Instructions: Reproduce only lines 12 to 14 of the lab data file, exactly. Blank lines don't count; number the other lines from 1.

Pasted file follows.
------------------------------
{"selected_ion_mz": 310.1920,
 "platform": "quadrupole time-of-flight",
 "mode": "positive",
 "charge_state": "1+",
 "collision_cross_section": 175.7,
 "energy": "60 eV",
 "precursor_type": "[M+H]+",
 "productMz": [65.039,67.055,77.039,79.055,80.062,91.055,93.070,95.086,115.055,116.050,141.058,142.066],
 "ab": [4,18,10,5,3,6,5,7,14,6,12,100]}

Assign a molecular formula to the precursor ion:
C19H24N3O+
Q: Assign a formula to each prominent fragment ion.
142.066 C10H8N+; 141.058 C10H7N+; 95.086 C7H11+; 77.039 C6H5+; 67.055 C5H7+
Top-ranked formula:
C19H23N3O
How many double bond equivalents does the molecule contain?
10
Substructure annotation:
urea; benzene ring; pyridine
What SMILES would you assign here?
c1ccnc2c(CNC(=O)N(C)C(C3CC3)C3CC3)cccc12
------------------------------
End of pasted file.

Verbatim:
Q: Assign a formula to each prominent fragment ion.
142.066 C10H8N+; 141.058 C10H7N+; 95.086 C7H11+; 77.039 C6H5+; 67.055 C5H7+
Top-ranked formula: